I’m very saddened by Geoff’s passing and wish the very best to his wife Louise and son David. Ad Astra, my friend.

Spotting Pluto From Down Here

As NASA’s New Horizons speeds through the Pluto system this July, it’s tempting to take a look into the sky from earth and think of what’s unfolding billions of kilometers away. The question is, where can you turn your gaze from earth and at least be pointing in the approximate direction?

Pluto is so far from earth that it does not change its position in the sky very quickly. At the present time (writing on 13 July 2015), Pluto is in the general area of the constellation Sagittarius. It’s not far from a famous asterism, the Teapot, that lies just off of the main band of the Milky Way.

Pluto highest altaz cropped labelled

The attached image was created by making a screen capture from Stellarium, set for the location of Hamilton, Ontaro, Canada, at the time when Pluto is highest above the horizon on the day following the close encounter on the 14th of July. This turns out to be at about 1 PM DST on the morning of Tuesday 15 July 2015. At that moment Pluto will be about due south and 25 degrees above the horizon.

From Hamilton, Ontario, on the day of the close encounter, Pluto will be rising at about 8 PM and will set the next day (the 15th) at about 5 AM. It’s extremely faint, of course. It will be extincted to a magnitude of about 14.5 on the 15th at its highest elevation.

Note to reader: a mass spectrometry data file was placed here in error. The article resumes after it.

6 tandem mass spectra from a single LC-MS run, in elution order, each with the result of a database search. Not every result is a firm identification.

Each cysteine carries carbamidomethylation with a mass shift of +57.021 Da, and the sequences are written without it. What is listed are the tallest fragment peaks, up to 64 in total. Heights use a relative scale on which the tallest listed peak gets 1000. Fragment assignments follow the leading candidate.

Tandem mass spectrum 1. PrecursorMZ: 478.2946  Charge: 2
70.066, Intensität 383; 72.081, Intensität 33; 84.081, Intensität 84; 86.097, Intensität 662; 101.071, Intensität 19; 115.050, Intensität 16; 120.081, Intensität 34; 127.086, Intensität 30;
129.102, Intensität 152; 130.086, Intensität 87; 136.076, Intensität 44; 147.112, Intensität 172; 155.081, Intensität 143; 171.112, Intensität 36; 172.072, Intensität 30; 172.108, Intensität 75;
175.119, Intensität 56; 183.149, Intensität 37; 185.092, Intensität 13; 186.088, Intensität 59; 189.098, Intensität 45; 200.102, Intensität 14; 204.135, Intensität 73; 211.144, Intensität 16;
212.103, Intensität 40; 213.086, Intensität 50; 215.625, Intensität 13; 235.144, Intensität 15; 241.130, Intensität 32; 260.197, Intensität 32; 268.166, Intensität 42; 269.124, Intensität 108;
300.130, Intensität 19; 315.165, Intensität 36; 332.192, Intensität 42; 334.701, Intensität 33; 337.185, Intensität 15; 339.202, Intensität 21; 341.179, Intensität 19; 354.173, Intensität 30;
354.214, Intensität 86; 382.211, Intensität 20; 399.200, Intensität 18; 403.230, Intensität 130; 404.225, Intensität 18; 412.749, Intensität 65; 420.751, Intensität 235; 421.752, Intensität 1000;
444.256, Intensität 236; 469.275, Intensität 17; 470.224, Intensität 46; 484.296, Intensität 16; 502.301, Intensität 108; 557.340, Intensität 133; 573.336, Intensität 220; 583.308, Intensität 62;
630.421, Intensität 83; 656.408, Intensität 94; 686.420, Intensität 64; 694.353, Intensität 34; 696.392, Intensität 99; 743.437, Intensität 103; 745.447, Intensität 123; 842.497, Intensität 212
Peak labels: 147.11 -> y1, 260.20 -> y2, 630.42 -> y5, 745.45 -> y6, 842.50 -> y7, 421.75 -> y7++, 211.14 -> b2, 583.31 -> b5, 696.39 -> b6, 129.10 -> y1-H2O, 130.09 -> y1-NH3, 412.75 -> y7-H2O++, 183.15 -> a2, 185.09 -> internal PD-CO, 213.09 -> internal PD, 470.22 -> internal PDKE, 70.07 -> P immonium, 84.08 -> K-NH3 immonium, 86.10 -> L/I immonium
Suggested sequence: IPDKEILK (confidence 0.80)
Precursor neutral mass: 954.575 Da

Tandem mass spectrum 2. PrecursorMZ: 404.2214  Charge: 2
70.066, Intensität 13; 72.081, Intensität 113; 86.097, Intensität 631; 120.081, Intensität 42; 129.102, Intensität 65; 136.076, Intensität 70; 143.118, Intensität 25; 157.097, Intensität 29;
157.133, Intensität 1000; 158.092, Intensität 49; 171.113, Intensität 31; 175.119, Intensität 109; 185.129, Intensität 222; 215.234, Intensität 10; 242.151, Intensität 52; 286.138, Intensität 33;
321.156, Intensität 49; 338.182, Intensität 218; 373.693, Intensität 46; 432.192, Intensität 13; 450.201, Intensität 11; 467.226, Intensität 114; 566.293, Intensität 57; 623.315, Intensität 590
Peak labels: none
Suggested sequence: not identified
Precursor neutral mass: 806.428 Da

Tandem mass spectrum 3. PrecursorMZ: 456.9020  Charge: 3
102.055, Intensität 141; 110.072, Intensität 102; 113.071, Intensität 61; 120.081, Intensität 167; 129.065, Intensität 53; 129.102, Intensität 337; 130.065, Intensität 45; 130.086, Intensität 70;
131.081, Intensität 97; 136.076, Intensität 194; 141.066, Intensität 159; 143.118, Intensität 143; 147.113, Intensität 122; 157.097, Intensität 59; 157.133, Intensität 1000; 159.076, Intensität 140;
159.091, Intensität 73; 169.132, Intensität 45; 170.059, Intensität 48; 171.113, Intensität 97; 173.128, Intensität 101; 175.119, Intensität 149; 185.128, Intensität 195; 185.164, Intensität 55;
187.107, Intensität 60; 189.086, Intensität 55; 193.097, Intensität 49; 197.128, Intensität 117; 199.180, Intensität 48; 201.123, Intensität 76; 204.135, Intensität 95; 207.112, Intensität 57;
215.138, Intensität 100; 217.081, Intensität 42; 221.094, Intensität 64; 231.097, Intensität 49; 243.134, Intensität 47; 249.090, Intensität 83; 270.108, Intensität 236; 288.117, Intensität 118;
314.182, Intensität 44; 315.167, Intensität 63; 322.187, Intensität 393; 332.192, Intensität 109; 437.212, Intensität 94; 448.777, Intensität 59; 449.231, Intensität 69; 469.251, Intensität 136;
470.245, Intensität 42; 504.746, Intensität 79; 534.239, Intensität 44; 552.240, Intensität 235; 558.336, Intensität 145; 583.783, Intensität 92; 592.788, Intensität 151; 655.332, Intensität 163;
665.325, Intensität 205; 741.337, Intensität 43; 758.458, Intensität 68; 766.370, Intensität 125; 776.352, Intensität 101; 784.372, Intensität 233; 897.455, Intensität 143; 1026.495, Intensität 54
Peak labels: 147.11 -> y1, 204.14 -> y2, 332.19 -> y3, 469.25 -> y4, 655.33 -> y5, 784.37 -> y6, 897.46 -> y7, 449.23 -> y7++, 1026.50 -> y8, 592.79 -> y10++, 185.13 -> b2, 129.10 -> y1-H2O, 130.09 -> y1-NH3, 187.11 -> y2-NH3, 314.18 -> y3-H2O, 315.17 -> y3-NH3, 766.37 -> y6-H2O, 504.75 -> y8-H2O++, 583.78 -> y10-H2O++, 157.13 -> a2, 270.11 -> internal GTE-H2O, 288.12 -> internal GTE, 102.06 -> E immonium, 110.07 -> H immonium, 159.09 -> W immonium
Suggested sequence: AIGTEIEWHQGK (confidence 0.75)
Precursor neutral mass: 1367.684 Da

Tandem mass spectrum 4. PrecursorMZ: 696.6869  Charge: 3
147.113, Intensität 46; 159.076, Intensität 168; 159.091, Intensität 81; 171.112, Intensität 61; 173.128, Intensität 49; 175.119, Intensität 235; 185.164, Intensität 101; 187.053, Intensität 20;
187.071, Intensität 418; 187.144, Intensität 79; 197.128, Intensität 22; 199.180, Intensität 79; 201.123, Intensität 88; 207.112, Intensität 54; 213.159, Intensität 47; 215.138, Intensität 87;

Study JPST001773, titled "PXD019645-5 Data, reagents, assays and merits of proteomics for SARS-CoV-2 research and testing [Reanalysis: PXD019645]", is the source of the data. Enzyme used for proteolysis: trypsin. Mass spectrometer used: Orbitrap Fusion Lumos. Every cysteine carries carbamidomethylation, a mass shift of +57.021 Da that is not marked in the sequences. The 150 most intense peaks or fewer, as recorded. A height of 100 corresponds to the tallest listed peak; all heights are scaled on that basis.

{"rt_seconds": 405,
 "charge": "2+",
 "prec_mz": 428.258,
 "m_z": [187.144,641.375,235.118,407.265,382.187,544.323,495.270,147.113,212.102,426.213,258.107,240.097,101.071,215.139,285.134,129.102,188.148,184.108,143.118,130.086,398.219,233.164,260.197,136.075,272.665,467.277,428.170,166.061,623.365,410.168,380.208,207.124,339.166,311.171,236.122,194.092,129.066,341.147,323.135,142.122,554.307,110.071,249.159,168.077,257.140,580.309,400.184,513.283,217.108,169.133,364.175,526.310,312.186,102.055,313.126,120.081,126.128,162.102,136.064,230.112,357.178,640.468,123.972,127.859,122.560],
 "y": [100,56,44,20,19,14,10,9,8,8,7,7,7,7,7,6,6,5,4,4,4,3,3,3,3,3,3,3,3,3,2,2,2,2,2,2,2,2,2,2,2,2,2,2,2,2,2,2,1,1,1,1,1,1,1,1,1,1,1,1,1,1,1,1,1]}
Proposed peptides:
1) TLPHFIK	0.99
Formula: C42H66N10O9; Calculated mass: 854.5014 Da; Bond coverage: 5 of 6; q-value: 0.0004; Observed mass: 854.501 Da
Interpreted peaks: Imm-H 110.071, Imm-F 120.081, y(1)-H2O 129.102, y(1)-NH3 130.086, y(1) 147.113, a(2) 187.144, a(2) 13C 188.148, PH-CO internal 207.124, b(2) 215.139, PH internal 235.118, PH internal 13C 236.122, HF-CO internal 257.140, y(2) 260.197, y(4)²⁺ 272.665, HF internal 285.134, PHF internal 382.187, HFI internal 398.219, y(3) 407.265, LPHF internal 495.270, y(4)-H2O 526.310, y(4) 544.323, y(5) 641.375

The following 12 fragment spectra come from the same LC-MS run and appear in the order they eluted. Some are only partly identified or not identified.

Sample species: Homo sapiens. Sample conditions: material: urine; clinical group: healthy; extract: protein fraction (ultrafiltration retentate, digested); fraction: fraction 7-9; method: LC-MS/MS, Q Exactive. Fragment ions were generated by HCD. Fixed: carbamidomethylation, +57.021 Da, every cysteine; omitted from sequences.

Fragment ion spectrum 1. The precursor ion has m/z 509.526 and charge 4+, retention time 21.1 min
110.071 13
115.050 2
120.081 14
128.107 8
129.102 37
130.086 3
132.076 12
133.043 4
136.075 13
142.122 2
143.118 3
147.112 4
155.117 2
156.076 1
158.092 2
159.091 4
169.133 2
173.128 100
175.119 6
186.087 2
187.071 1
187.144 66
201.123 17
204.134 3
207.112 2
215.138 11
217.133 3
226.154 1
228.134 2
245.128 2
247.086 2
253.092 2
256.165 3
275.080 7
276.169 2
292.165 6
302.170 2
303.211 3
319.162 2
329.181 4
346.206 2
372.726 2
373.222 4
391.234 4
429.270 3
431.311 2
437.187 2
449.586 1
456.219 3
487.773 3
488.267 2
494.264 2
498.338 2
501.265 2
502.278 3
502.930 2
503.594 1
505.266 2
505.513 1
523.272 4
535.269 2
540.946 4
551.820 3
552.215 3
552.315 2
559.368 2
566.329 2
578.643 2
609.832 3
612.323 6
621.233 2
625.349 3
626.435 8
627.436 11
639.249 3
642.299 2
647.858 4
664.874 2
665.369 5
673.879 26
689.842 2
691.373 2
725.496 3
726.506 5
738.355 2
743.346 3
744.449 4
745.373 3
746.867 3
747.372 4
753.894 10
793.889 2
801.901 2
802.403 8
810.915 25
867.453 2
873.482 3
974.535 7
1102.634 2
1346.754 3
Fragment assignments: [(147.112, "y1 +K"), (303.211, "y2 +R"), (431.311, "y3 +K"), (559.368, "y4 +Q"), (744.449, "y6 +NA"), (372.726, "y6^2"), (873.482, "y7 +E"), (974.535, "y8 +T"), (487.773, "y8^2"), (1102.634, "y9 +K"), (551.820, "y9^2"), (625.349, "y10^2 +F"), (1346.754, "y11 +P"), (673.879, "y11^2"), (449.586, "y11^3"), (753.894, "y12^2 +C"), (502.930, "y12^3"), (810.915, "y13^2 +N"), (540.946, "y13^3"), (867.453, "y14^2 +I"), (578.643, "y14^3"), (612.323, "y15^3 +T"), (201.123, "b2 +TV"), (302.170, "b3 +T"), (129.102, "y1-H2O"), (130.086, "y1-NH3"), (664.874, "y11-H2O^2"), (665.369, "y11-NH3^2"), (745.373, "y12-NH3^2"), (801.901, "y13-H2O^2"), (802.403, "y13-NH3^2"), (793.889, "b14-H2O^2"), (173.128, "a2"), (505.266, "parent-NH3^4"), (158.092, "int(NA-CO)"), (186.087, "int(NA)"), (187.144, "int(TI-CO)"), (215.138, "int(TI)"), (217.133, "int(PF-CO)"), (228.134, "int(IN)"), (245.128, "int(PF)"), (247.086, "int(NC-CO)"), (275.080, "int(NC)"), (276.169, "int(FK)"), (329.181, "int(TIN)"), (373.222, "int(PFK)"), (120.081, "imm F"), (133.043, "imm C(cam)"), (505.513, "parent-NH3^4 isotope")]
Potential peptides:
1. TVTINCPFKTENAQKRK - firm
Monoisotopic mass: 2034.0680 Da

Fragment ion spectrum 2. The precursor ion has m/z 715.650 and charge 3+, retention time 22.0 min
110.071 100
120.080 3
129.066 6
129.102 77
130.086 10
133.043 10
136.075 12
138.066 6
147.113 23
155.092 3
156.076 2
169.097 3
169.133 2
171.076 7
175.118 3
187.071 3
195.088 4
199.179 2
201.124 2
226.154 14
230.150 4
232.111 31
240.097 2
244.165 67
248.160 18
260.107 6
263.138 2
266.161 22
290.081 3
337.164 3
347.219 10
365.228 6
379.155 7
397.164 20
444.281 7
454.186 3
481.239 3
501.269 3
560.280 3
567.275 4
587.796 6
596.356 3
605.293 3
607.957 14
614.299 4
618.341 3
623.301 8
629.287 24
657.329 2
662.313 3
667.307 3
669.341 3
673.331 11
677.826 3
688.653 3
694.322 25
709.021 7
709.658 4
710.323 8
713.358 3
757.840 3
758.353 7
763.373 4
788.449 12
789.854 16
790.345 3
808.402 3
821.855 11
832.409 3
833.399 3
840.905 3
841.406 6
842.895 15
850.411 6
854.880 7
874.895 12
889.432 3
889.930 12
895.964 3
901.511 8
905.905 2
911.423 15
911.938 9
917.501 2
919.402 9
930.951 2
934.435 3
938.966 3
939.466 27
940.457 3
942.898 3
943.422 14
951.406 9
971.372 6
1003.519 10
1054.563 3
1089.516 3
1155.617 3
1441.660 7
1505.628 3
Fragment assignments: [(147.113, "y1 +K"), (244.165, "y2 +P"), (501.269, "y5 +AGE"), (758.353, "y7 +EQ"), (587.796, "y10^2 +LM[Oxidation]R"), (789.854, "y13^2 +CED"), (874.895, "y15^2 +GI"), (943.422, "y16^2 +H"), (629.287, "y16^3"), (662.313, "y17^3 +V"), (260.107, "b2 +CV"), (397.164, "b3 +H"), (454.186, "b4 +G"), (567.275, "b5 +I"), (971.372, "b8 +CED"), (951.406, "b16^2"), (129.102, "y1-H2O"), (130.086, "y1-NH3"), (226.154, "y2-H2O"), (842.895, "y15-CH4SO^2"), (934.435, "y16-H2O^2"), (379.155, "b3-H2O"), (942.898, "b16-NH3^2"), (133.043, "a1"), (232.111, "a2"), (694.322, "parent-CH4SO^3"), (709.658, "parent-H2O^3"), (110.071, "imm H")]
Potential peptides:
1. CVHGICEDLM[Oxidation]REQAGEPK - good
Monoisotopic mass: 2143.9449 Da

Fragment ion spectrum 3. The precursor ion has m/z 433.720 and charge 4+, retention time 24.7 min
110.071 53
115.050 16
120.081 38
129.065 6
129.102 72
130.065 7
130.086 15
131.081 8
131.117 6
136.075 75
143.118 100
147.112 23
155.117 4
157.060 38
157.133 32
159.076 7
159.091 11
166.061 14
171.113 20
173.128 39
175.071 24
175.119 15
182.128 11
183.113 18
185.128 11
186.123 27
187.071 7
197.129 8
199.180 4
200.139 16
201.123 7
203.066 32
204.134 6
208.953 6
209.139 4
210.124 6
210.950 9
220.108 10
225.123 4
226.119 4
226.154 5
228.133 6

The weather forecast for the 14th for the Hamilton area is for cloud and rain. In order to try to get a memento image, I have programmed one of the Sierra Stars Observatory Network telescopes to try to photograph the dwarf planet.

Happy Birthday Carl Sagan

Carl Sagan was a towering figure in science. He was born on November 9, 1934, in Brooklyn, New York, and died following a long battle with cancer on December 20, 1996, in Seattle, Washington. In between, in just 62 years, he reshaped public understanding of physics, astronomy, and space exploration. More than this, he was a leader in exploration and discovery, involved in many of the scientific teams behind truly ground-breaking space missions in the 1960s and 1970s, including the Apollo moon landings and the Viking missions to Mars.

I first started to encounter Carl Sagan as a popularizer of science while an undergraduate at University of Guelph, and wrote a couple of columns mentioning him for The Ontarion, the university’s newspaper, in the early 1980s. I briefly thought of pursuing grad work on exobiology but ended up continuing along with evolutionary ecology instead, at Guelph for a few more years. His influences are still all around us.

Visit the Carl Sagan Portal to experience a little of this amazing gentleman’s life and contributions: http://www.carlsagan.com/

Planning my 2015 Calendar

It’s still just in the concept stage, but I’m thinking of producing a calendar form 2015 of photos of the moon that I’ve taken over the past several years. Other things would be in there too. I’ve done my own calendars of other photographic subjects in 2012 and 2013, and in 2014 two of my photos were selected for inclusion in the Hamilton Amateur Astronomer’s calendar. I think I have enough material for an interesting moon calendar this year! Here’s a concept for the cover.



Copyright © 2014 David Allan Galbraith